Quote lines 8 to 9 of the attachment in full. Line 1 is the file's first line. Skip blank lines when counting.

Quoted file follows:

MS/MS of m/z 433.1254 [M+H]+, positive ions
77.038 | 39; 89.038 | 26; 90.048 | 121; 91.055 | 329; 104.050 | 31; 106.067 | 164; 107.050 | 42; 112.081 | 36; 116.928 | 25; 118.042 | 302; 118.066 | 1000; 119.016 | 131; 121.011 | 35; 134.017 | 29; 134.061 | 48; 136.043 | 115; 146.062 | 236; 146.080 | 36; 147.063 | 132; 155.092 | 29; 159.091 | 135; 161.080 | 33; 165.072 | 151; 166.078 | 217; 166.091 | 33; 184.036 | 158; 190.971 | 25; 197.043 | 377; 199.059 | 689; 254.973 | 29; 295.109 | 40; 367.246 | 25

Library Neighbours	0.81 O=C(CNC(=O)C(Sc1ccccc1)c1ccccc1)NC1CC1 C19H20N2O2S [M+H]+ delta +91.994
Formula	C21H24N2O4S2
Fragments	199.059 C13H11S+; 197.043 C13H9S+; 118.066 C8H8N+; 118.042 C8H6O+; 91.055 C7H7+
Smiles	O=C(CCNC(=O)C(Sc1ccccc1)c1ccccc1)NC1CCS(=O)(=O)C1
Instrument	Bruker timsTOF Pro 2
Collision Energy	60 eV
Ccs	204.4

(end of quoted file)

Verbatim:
Collision Energy	60 eV
Ccs	204.4